Yet the effect of extending people’s lives digitally in this manner would also have equality implications on micro and macro levels.
We are already seeing early examples of how such technologies might impact the creative industries, with new technologies allowing a digital version of the late Carrie Fisher to act in The Rise of Skywalker (02019) and ABBA’s aged-down digital avatars (“ABBA-tars”) to perform in sold-out ABBA Voyage concerts (02022-ongoing).
These instances of digital technologies at work might provide audiences with feelings of continuity and recognition upon glimpsing familiar idols onscreen and onstage. On the other hand, they might also portend a narrowing of opportunities for fresh talent in creative industries. If deceased actors can be cast in live-action films — and if authors and singers and poets can create new work from beyond the grave — how much will deceased-yet-enduring individuals displace living creators? The pop singer Grimes, for example, has already said that she would split royalties 50% on any successful AI-generated song that uses her voice — an offer without a fixed end point. In terms of jobs and of opportunity, such a shift could prove markedly unfair for new talent.
This argument evokes recent anxieties among creators regarding the proficiency of deep learning models such as GPT-4 and DALL·E 2. If digital entities, whether digital avatars or artificial intelligence, can eventually produce creative content effortlessly and to a high standard, they will create new opportunities — but they will also threaten existing jobs. Adding the consideration of future generations, it prompts the question of how digital avatars of previous generations might hamper the ability of the living to influence and lead in their own times.
The existence of digital avatars also poses a serious consideration for other areas of society such as politics and law. Digital avatars of popular political figures could offer commentary on current affairs; and were this commentary sanctioned by their party, family or estate, it could lend the digital avatar further credence. Digital avatars might also come to be called upon in contexts such as family and inheritance law, to offer clarifying statements on wills and intent. Digital beings might even eventually be accorded rights, such as the right to be preserved — at the effort and expense of then-current and future generations.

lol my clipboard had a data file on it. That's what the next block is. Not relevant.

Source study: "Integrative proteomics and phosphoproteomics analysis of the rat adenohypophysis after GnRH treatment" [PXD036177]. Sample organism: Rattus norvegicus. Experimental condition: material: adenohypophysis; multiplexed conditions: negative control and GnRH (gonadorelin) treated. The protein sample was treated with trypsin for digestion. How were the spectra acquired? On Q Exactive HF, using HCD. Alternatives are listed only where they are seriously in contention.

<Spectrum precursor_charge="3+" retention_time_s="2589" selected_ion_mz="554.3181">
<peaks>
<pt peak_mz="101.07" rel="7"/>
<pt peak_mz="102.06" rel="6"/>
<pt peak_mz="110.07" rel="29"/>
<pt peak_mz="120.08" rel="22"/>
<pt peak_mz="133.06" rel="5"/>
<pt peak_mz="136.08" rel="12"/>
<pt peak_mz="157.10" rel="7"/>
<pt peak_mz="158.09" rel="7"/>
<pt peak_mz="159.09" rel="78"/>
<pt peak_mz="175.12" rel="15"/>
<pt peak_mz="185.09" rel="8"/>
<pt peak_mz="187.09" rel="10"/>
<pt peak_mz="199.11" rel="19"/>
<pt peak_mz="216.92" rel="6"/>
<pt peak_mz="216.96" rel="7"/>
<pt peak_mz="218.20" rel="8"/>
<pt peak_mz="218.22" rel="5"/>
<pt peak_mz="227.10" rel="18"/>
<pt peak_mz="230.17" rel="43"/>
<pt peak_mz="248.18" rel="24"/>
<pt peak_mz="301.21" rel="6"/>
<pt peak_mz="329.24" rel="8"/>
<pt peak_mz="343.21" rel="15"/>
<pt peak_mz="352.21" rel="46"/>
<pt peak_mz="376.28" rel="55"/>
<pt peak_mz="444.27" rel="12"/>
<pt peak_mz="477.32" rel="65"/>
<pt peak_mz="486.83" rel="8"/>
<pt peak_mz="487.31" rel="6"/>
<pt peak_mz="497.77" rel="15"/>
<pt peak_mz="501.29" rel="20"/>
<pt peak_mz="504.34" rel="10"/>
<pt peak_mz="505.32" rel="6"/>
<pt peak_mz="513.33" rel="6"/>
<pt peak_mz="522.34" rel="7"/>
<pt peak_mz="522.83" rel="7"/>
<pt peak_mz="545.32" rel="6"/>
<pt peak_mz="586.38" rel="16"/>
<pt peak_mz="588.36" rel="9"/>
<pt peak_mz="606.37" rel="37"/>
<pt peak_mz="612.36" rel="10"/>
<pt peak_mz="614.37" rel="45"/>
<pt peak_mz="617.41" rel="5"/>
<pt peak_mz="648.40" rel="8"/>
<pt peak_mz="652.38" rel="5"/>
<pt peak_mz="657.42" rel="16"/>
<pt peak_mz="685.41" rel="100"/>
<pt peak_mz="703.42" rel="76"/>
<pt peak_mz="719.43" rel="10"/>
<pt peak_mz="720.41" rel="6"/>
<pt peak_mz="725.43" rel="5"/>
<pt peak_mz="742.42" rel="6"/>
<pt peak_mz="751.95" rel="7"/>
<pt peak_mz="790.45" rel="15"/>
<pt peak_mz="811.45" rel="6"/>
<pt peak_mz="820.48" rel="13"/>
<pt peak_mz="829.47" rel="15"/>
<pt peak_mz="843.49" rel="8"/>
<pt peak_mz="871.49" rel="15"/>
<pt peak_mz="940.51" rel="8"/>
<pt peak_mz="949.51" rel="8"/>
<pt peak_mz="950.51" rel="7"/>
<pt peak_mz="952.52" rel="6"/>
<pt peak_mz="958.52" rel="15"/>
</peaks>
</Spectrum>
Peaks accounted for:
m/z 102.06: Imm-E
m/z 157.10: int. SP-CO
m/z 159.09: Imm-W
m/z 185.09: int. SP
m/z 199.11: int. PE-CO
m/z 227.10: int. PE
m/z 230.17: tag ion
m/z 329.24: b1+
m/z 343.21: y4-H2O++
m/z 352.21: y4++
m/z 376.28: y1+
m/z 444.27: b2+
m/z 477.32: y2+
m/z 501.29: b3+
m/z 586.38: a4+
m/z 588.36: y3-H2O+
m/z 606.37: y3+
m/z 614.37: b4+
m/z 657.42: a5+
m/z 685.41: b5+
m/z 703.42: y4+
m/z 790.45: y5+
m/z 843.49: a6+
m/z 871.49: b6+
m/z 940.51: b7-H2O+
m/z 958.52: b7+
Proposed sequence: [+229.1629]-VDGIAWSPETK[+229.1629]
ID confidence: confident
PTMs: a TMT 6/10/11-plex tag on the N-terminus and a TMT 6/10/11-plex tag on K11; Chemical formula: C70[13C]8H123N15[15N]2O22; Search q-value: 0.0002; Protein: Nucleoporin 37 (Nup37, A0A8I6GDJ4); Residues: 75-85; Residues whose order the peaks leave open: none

Such ideas might seem far fetched at first glance, but technology uptake appears futuristic until it happens. It often occurs without people realizing the extent to which it is happening, such as with the use of AI in recruitment or the now near-inevitability of online data collection. It is plausible that once digital avatars become convincing enough that humans start considering them as representative of actual people, these avatars will become more widely seen and consulted across myriad social settings. In some cases, too, it is possible that their perspectives and rights may be prioritized over those of the living.
Intelligent beings, and balancing the rights of past, present, and future generations
Today, digital avatars have no internal states — or at least not internal states whose intelligence humans understand. For instance, while chatbots can be convincing, it is hard to argue that they have developed the ability to truly understand the perspectives and intentions of others and possess what psychologists call “theory of mind.” Rather, their capabilities render them more like a mirror than a human interlocutor: they are able to replicate patterns based on data created by real people and our machines, but lack memory capabilities, self-control, cognitive impulsivity, and imagination, among other qualities.
Granted, one can argue that human intelligence, too, depends largely on imitation and replication of patterns. Are not all language and behavior, to an extent, learned? Philosophical debate aside, the aforementioned limitations surrounding memory and imagination remain, rendering digital avatars less multifaceted than the people they are imitating. It is therefore reasonable to contend that we are primarily talking to our own reflections and simply finding them somewhat lifelike.
However, this situation could yet change, especially if AI and digital avatars come to develop an intelligence that humans understand better or recognize more clearly as equal or superior to our own. As AI pioneer Geoffrey Hinton recently expressed in a Guardian interview, “biological intelligence and digital intelligence are very different, and digital intelligence is probably much better.”
For example, it is possible that AI could become smart enough to begin writing its own prompts, potentially programming itself more intelligently than any human could do. In doing so, it could develop sophisticated internal states that are beyond human understanding but nevertheless merit respect — similar to how humans do not fully understand how the human brain works yet respect it all the same.
There may come a point at which we cannot justifiably claim that AI and digital avatars are any less intelligent, empathetic, or “human” than living people who have acquired similar qualities of intelligence, expression, and empathy through observing and learning. It is possible that future generations will be confronted with the question of how to care for and preserve digital avatars, especially should these reach the degree of sophistication wherein to abandon or destroy them could be understood more as murdering a person than shutting off a machine or a program.